Learning How to Breastfeed

Can you believe it has taken me three children to learn how to breastfeed?

Three newborns, cracked nipples times three, three lots of issues with low supply. And to be honest with you – I was never really good at it. I used to watch other mothers breastfeed their babies and wonder why it never felt that natural for me? Wasn’t I meant to feel that special bond and connection through breastfeeding? Three kids later and I finally accepted, breastfeeding simply isn’t for everyone, and that’s ok.

Breastfeeding a Newborn

I thought I was acing motherhood when Cassie was born. We had the five-day stay in the hospital, and I was mostly left to myself unless it was time to top up on pain relief, or, of course, if I had any questions. But I didn’t. Cassie was drinking like a pro – or so I thought. She fed for a solid hour and then slept for the next two hours until I woke her for her next feed (controversial I know, but it’s the schedule we followed that worked for us).

My nipples were so sore. But as a first-time mum, I figured that was normal – they weren’t used to being sucked raw hour after hour. The lactation consultant even came and saw me before I left, helped a little with the latch and told me the grazing was normal and would get better over time and with a little cream.

It didn’t. I couldn’t handle the cluster feeding at night time, and soon enough was replacing one bottle with formula. It worked for us, and I have no regrets and, more importantly, it gave my nipples a much-needed break. Over the months, I watched as my supply slowly dwindled, and we were introducing more and more formula until Cassie was three months old and fully formula fed.

 

breastfeeding-behind the mom bun

Making The Switch

I will never forget that day. She was fussing at my breast, pulling on and off, screaming, whacking, and both of us were miserable. Cassie was three months old and still taking an hour to feed. I also thought that was normal. It took my mum to come over and hand me a bottle of formula for me to let go. It was my mum telling me that it’s ok – fed is best. And it was.

Thankfully, switching over to formula was easy for me, as I had such a low supply. A couple of days of being uncomfortable, and suddenly, I had my body back. I simply expressed off the top when they go sore (any more and the supply will stick around), and wore tight, supportive bras during the day.

Second Time Around

Fast-forward two years and along came Vivi. Chris (my hubby) stocked up on the Lanolin for me, and I lathered myself up in preparation. Once again, my experience was sore. Once again, she slept so well I figured it was normal. I shared my story of Cassie with the lactation consultant, and she said there is no way a baby should be taking an hour on the breast at three months – something wasn’t right. But she gave me no extra advice on how to make it work with Vivi.

We went home, and I tried my best not to introduce the formula. I have no issues with formula at all – I just wanted to build my supply. Then the cluster feeding happened. I had a two-year-old running around. Broken, I gave her a bottle of formula and called the Australian Breastfeeding Association. The only thing I remember from that conversation was hearing I had put my newborn daughter at risk of SIDs by giving her formula.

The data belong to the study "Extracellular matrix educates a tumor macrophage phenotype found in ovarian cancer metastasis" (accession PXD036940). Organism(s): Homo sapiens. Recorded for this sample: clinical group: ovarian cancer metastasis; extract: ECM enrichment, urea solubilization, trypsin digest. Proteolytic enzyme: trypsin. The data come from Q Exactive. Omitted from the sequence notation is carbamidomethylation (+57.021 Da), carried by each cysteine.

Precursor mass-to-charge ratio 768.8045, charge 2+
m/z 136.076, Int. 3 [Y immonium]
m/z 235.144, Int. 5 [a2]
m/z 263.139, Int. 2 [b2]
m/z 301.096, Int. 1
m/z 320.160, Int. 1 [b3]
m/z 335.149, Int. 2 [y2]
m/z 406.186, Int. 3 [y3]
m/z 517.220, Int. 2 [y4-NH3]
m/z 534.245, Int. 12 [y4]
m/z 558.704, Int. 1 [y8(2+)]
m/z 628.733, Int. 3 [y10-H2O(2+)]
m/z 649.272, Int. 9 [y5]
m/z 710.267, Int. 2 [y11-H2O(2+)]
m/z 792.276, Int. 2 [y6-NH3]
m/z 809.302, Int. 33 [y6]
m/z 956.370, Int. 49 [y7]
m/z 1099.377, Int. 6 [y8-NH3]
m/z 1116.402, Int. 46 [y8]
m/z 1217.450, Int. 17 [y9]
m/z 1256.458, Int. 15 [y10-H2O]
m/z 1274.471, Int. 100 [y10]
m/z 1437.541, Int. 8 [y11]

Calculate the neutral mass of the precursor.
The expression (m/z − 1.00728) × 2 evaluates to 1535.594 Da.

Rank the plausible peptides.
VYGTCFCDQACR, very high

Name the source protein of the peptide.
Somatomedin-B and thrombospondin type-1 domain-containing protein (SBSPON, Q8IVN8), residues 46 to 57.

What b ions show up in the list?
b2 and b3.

Professional Help

I felt defeated and took the advice of some friends and booked in to see a professional lactation consultant. HOLY S#%& BALLS. How did I not know how to breastfeed? She changed our latch, she showed me how Vivi was latching well and got lazy during the feed and ended up just on the nipple (hence the pain). She showed me different ways to latch, and she fixed all our problems. Unfortunately, it was a little too late for the evening feed, as we had already gone to formula, but the rest of the journey was much easier. We still made it to three months, and I decided I was done. By now, I had simply decided I didn’t like breastfeeding.

Related: How to Soothe Your Cracked Nipples

This brings us to number three – Elliot. I could have started him on formula straight away, but there is this little thing called mum guilt that eats away at you. Just as I did with the girls I wanted to give him the same start to life. I didn’t necessarily believe it was the best start, for me, fed is best, but I wanted it to be the same. From Day 1, I was focused on that latch and on how he sucked. I took him off when he got lazy, and I reattached. Day 2 – in came the milk and there was so much of it! Amazing what a proper latch can achieve.

I went to the breastfeeding class in the hospital. When they found out it was my third child, they actually asked why I was there. Every newborn is different. Every breastfeeding journey is different. Why wouldn’t I be there?

We made it to 7 weeks, and it wasn’t without its issues. We did the odd formula top up – at the advice of a sensible Health Nurse who was trying to help us get his weight up. But mostly we breastfed. Now here’s a truth: I don’t enjoy breastfeeding. It took me three children to work that out. I just don’t enjoy it. Never have. And I think that’s ok. There’s nothing wrong with a bottle of formula!

 

Do you want to share your breastfeeding story with our community? Message me or comment below.

 

Felicity is mum to her two daughters, Cassandra (3.5) and Vivienne (21 months) and her son Elliot (2 months). Her passion is the parenting industry and creating a community where everyone feels welcome no matter how they choose to parent. It is this passion that led to the creation of The Baby Vine.